I have been able to get the fetching/processing described in step 4 working as a Background Callback, but as mentioned I do not seem able to use Flask Rate limiter on a background callback. As a workaround I have found I can still rate limit the Standard Callback which effectively triggers the Background Callback, although an advanced user could probably still trigger my Background Callback if they tried.

What do you mean by load balancer? If you mean the celery queue then I think it would be ok, as the limiter stops the callback from firing and I believe the celery queue is only working on the fired Callbacks.

Yes that sounds like a good idea. Although as described above i am currently allowing input via the URL with dcc.location, so I am not sure if I can disable or limit this.

I am not sure I follow what you mean, please could you explain your idea further?

Do you mean it’s fundamentally incompatible with Flask rate limiter? Just to be clear the error I received was not a rate limited error, and it was the same error even if I set an infinite limit - that’s what made me think it might be more of a bug rather than a fundamental incompatibility.

Is there anywhere I can read about these methods?

Many thanks again (and apologies for all the questions! I am pretty new to programming but Dash has been a great entry point for me )

Sure, you can check out here:

This will block multiple requests for the same callback from the same session.

I’d use this in combination with somewhere to store what IDs are being run currently. Since, even with using caching and a limiter, requests from a different session would still cause the work to happen.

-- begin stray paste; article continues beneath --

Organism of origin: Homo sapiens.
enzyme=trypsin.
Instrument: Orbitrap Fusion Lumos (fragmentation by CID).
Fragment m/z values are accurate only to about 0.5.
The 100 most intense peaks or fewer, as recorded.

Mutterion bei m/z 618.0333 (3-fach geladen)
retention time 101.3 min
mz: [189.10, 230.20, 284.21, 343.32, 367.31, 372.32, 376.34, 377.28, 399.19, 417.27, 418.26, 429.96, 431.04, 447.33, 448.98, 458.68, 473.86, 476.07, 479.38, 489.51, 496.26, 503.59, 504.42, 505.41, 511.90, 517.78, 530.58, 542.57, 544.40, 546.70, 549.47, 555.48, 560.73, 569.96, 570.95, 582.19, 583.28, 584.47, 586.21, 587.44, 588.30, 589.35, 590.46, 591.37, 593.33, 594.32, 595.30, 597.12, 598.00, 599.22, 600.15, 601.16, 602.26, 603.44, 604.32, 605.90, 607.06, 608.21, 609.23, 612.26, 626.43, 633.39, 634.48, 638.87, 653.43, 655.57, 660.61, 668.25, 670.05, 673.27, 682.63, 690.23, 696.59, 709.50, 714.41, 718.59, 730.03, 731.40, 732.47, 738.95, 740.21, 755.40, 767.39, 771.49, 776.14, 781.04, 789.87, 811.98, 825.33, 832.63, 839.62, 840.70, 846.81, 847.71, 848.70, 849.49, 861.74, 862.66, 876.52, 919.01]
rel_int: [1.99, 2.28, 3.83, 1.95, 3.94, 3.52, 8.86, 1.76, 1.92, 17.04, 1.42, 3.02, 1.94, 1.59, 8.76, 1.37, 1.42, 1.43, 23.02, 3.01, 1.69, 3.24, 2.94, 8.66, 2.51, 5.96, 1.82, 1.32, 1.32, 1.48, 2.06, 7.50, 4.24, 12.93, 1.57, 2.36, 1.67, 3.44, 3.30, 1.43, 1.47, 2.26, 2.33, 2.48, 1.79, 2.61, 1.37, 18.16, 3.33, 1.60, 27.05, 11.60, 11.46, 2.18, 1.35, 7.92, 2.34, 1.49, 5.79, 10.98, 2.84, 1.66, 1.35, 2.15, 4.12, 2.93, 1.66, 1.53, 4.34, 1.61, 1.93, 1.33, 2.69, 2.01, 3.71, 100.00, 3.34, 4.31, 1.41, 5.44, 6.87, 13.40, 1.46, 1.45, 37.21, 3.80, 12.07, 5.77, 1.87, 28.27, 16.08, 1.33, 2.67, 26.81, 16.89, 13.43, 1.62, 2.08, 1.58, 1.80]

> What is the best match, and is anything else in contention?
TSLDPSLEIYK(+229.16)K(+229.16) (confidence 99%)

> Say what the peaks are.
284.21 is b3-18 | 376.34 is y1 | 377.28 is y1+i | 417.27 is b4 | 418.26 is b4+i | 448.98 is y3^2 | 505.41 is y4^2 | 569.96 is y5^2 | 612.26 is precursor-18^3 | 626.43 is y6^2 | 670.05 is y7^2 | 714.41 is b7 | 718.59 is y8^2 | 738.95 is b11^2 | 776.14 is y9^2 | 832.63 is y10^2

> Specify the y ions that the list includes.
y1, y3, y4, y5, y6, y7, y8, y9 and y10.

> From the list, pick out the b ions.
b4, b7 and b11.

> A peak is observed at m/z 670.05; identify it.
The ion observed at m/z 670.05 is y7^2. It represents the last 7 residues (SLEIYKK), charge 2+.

To do this, you could potentially use a database to store what id’s are being processed, then when it is done being processed, you can add the date that it was completed, if it has a valid completion date within the date range you explained, then it would pull from the file. If the completion date is not within the correct range, then it will add a new line with the id and a blank completion date, to keep other session requests from trying to begin the process again.

If a user requests one that has a blank completion date, then the background callback just waits until the completion date has been filled in, instead of starting the process again.

Hope this helps you and gets your juices going for how you could potentially solve this issue.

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Thanks that is interesting ! I will certainly take a look at that and the other functions on that page. If I understand correctly though, this serves a slightly different purpose to rate limiter as I imagine a malicious user could still invoke the callback many times in separate sessions (ie it is just limiting it for the session, not limiting it by IP). So it would still be great to know if the Background Callback incompatibility with Flask Limiter is a fixable bug or a fundamental incompatibility. It would also be interesting to know if the Dash app/layout itself could have a similar IP limit applied in the same fashion as the callbacks, to stop any malicious attacks on the homepage itself.

Yes those are along the lines I am thinking regarding the database of IDs being processed. As my files will be stored on Amazon S3 I am also looking at the option of having a Callback try to load the finished file from S3, and if it does not exist then send a short message with the ID to an Amazon SQS (simple queue system), and then an Amazon Lambda function doing the long processing (so that I can better control scaling) - I believe the SQS system can drop any duplicate requests if multiple Dash callbacks send the same user ID before it reaches the Lambda processing. If I go down this route I might not need Background Callbacks - or maybe I would to somehow poll the S3 file storage to find out when the file is ready. That’s a question for another day :slight_smile:

Personally, I wouldnt rely on Flask/Dash to be the limit factor, that is really what load balancers are for. Load Balancers can cache as well, and I think it is better than the server itself doing it, since it doesnt take any resource of the server to do so.